A different take on Israel and Other Important Issues


Translating statements in the Christian Bible back into Hebrew, it becomes clear that Yeshu was conscious of the deeper levels of the Hebrew language.
Many of the things he said are far deeper than what comes through in the translations. Nonetheless, he chose to speak in Aramaic and it is clear too that he, or whoever did the translations, was under the rabbinic influence of anti-Female bias. The deepest levels of Torah that can be revealed in a World are Feminine.

So, what I am going to do herein, with God’s help, is to show the deeper levels not only of what Yeshu said on a number of central issues, but also what he did not say or was not translated into the versions of the Christian bible available.

We have to rely on the translation facilities, such as they are on line. It might be worthwhile to copy what I am going to write in Hebrew below into Google’s translation facility as well. I think it’s better than the one of Facebook, but still far from satisfactory.

Let’s begin with the Hebrew words אבי, translated as my Father, which is numerically equal to 13, which is also the value of the masculine form of the word for one – אחד. To say My Father and I are One is to double the value of 13 to 26 and get the value of the Holy Name of four letters, which is equal to 26. So far so good and correct, but there is so much more that is contained in that statement that either Yeshu himself, or his translators didn’t want you to know. Tough. I want you to know. More importantly, God wants you to know.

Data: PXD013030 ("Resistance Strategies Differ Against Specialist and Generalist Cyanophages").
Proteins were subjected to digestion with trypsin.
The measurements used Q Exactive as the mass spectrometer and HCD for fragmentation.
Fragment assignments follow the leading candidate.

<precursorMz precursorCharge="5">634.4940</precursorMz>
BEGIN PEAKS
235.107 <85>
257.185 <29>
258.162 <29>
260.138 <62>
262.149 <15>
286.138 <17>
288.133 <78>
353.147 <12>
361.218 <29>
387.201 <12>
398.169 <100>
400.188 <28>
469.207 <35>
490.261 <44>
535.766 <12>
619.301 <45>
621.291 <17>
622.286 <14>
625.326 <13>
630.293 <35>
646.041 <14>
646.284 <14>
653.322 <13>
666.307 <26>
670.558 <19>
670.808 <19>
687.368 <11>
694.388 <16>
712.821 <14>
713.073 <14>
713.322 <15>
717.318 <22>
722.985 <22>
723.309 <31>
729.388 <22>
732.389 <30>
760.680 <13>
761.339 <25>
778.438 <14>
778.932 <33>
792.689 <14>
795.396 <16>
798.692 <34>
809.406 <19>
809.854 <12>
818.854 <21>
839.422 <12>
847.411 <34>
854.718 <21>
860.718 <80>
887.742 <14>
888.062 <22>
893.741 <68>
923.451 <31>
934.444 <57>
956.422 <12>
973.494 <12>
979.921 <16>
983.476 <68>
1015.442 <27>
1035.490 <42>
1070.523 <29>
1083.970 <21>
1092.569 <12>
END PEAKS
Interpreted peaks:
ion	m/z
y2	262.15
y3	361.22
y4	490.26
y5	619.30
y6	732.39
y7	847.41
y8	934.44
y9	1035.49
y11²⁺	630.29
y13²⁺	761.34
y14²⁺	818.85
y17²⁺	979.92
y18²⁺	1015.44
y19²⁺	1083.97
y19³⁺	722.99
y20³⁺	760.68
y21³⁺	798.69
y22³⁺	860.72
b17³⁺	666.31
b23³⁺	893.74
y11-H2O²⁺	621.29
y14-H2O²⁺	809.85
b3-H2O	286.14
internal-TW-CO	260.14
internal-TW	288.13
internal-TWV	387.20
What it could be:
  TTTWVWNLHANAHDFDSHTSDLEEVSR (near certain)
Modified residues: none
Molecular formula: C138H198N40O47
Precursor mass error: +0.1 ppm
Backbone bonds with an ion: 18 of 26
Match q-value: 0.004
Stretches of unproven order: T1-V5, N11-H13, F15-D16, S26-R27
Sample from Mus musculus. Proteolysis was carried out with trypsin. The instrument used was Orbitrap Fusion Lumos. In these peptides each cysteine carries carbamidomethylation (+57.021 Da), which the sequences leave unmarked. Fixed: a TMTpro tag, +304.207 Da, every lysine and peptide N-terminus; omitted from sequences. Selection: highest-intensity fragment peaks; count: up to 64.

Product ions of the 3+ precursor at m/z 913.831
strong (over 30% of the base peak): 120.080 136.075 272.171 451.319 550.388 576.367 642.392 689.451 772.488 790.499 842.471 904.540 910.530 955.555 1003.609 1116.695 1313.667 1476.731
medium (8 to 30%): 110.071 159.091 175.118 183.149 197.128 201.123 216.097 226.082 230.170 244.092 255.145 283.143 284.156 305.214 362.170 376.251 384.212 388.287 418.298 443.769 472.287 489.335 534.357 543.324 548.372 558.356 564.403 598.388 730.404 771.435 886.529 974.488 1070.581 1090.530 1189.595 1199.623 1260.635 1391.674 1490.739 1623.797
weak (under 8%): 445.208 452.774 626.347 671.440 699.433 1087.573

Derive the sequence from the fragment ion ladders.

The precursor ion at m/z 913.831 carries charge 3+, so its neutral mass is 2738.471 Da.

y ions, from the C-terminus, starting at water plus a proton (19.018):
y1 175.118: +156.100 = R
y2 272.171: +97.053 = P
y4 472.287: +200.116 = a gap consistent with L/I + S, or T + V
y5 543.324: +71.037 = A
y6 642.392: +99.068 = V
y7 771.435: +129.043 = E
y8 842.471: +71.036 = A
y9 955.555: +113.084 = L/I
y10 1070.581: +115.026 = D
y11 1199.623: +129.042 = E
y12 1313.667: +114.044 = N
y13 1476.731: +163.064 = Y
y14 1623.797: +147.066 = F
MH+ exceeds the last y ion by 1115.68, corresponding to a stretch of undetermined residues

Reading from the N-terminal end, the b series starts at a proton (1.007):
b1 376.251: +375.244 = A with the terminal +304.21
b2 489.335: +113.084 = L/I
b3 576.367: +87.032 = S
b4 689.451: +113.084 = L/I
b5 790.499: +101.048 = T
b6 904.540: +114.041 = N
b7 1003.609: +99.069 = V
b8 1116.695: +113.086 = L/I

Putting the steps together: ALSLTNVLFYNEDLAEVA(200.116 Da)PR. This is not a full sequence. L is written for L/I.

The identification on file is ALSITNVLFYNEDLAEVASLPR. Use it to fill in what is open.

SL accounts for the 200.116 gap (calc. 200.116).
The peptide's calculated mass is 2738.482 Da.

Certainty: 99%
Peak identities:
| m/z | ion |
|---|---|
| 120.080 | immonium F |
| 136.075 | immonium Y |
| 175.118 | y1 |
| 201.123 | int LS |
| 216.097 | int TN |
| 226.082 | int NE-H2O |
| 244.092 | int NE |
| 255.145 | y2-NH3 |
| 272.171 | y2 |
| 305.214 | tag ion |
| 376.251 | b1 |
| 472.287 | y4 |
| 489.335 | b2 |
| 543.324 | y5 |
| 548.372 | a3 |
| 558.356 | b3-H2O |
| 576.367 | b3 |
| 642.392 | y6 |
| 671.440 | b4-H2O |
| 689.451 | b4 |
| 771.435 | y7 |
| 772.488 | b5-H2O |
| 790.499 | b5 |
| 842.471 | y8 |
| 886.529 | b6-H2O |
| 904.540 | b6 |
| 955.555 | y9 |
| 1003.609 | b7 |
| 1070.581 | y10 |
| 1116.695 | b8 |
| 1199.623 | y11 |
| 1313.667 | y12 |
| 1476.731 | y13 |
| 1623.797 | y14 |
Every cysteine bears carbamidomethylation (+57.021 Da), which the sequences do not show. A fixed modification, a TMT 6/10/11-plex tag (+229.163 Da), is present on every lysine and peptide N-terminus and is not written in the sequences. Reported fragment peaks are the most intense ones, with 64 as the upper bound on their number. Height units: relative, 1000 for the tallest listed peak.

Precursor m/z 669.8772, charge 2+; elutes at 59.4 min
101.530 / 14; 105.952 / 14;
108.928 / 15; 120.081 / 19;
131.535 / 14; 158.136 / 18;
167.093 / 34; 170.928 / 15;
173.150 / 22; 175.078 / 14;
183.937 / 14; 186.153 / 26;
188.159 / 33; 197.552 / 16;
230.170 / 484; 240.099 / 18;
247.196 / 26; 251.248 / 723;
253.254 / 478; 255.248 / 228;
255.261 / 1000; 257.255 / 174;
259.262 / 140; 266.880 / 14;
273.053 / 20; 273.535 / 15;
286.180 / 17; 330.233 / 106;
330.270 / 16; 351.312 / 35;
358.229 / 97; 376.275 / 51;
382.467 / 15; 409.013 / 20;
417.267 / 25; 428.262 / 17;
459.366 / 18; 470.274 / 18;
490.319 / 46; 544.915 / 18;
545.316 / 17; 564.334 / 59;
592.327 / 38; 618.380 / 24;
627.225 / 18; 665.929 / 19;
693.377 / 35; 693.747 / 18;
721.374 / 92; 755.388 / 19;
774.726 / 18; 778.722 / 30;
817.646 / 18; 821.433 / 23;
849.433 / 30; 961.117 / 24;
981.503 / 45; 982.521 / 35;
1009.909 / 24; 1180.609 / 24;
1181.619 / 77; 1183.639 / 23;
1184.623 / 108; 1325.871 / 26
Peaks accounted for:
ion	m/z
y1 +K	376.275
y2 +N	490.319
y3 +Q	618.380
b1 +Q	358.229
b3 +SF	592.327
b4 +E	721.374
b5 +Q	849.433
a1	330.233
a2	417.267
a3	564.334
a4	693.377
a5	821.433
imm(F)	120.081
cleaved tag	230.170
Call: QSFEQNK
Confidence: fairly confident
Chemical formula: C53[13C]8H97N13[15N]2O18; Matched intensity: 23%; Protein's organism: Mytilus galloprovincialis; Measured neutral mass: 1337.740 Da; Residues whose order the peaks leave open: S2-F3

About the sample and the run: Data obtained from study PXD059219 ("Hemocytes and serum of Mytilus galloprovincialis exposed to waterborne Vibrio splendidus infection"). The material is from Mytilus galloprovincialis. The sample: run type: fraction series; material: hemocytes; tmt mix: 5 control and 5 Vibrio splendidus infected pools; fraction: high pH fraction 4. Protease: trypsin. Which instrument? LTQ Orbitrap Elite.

So let’s start with what is contained in the Hebrew value of 13 – that scary number that you’re supposed to shy away from.

We may even get around to seeing the holiness in the scariest of all scary numbers 666.

But let’s start with 13.

It is important to note at this point that the Hebrew word הוא, which is equal to 12 and is a form of the name of the letter וו (Vav or Wow) is usually translated at he. However, Torah is not punctuated and this same word which is pronounced hu when punctuated with a שורק is also pronounced he when it is punctuated with a חירק חסר and in that form means she. That’s right. He means she. Got that? Good. You’re starting to understand that at the higher level of Hebrew consciousness, the lines between and among the phenomena become softer.

Since 12 is obviously contained in 13, we now know that both the words he and she are contained in the words אבי (my Father), which is equal to 12, which is the value of the word One. Yep, the values blur and blend too when one is not obdurate and insistent.

The Hebrew will be on this blog.


I have not been successful posting Hebrew on WordPress without the direction being reversed.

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